Even though I was never really sure if I wanted to be a teacher, I discovered that I enjoy teaching very much and I might stay a while. So I still live in Germany, have become a full-fledged teacher and just moved into my first ‘grown-up’ apartment. I own a dishwasher and seem to be really settled.
I have graduated from university with a lot of effort and good grades, but all of this had its price. After my finals I had a burnout because I hadn’t taken care of myself. In times when I needed them the most, I had to say goodbye to a few dear friends and learn that some relationships are not meant to last.
There have been countless weddings I have attended and many happy moments when I rejoiced with friends and their kids, but with the years I couldn’t help but wonder why I am still alone. Nor the fear of always being on my own.
I have walked through the valley with friends and had to let go of seemingly strong foundations. I wrestle with questions and doubts why and how I can live my faith in this complex world.

No, this is not what my life was supposed to be like. 

As I take a walk down memory lane, different images flash before my inner eye. 

The many packed bags and suitcases that carry us from one apartment to the next and accompany us from one continent to a completely different culture. A symbol for the tension of having no real home and longing for the world that’s lingering inside of me. 

The five of us squeezed into too small cars or way too little motorbikes riding through the African jungle. Sleeping in tiny rooms and having improvised breakfasts on hotel beds. The many days and nights when we come together from all over, holding our bellies from laughing so hard and forgetting that we’re all adults by now. No matter how scattered we are: It’s always us five against the world. 

The delayed flight to Johannesburg where my twenty-year old self lives away from my family for the first time. I am culturally challenged, but gain a better understanding of myself as a TCK and my role in this world. 

Sweet memories of late nights with study friends watching movies, cycling around town and discovering what food can do for a person’s soul. 

The tiny bundle of fluff who made me a godmother and grew into such a brave, funny, intelligent boy. I can hear his chuckling laugh long after I have to leave again. 

All those weekends with my TCK family that leave all of us physically exhausted but emotionally filled to the brim. Because it’s exactly this: We have become family; people who share similar experiences and honest questions about home, identity and belonging. 

The breathtaking beauty of canyons, oceans and landscapes in all the countries I was lucky enough to travel. I have swum in all the seven seas, overcame my fear of water to go diving and climbed mountains. I got to live with people from all across the world and discovered that they are the real adventure. 

The first TCK conference I attended completely clueless only to be blessed by people who took me under their wings and taught me about the vastness and beauty of the TCK world. Together we have pulled off quite a few conferences and learned from experts all across Europe.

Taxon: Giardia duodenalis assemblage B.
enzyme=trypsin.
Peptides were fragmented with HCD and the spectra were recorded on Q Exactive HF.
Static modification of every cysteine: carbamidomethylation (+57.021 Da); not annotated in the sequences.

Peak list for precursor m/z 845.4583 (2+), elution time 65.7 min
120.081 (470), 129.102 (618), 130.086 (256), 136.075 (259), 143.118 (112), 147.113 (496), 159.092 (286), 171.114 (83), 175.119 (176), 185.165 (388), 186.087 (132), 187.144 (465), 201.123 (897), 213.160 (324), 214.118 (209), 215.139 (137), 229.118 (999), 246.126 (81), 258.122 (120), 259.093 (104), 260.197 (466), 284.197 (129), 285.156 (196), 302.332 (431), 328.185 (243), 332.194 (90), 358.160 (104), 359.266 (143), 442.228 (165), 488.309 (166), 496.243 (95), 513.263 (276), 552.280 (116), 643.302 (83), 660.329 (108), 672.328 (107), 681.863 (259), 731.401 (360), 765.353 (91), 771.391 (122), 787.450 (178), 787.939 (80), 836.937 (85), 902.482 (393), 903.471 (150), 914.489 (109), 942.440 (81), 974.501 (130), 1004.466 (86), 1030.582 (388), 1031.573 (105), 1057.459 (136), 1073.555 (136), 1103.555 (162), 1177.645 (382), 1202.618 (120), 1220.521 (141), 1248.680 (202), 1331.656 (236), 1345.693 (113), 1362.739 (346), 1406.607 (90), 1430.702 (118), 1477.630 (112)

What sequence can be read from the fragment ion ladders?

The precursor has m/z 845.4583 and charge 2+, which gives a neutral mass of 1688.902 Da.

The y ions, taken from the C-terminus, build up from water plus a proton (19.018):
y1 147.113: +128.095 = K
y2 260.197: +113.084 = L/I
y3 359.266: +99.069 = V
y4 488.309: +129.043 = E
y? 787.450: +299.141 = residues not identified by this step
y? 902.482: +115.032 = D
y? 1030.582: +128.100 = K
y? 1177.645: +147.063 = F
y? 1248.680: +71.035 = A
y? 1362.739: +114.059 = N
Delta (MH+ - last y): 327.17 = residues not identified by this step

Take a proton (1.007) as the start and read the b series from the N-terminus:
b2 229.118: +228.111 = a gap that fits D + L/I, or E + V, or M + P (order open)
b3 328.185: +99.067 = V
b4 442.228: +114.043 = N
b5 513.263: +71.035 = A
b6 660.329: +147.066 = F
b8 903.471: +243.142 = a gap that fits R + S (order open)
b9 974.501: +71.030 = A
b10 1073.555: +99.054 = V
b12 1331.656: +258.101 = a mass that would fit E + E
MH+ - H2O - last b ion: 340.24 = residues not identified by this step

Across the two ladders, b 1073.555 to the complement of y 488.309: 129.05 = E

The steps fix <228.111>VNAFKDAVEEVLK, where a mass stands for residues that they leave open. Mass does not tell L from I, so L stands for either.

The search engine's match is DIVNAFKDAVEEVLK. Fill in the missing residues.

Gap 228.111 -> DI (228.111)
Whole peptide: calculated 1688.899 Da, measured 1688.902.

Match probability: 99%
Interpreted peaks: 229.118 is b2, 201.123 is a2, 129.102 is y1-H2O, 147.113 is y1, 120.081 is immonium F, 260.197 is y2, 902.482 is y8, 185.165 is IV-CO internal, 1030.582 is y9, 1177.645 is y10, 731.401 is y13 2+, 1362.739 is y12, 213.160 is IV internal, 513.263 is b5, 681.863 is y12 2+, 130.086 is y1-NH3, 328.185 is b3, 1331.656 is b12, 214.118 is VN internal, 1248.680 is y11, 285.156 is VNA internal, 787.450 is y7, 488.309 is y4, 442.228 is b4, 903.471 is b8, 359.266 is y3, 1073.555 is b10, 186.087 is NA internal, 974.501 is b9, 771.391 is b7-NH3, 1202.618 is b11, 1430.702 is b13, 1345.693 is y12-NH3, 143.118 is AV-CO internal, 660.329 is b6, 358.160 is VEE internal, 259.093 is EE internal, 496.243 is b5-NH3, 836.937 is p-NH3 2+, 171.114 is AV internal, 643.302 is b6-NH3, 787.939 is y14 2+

What started out as a temporary student job became an unexpected learning experience when I ended up organizing a congress for several thousand people and was surprised how much responsibility people trusted me with. 

I have come to understand the necessity of saying No which enables me to say Yes to the right things and invest my time, thoughts and money into causes that really matter. I learn to treasure the beauty of admitting, “I don’t know.” 

I have learned to take better care of myself and open my eyes for the many blessings already out there. God was and is bigger than my concepts, questions and doubts. When I pay attention to it, I am overwhelmed by mundane gifts and the faithfulness of old companions. 

In times when saying goodbye to friendships and much-loved beliefs became really painful, I discovered writing as a helpful way to reflect and process. Many people blessed me with their encouragement and comments on-and offline, but I never imagined that my writing would end up in a book. 

I sense for the first time what it means to settle down at one place for a while and create a home – a feeling unknown, yes even forbidden, for a TCK. I meet the right people at the right time who challenge me to take risks, to stay and rest, to give something of myself. I can talk to friends who feel the same and we wait in this uncertainty together.

Why do I write these things? I don’t want to brag about myself and everything I have achieved. No, these stories are a reminder for myself to not lament the things I don’t seem to have, but to celebrate that my life has turned out so different from what I imagined it to be all these years ago. 

My life is full.
Full with tasks that challenge and inspire me.
Full with loving, creative and inspiring people who join me along the way and enrich my life with their presence, actions and words. 

My life is deep.
In the midst of my hunger and desires I discover gratitude that brings a new depth to my life. 

My life is rich.
Rich with experiences with and in this world.
Rich with memories of all the necessary steps that have brought me here.
Rich with dreams and excitement for what’s to come. 

My life is a collection of puzzle pieces which challenge me at times, but make everything more colorful, meaningful, beautiful. 

No, this is not what my life was supposed to be like.
But life is good.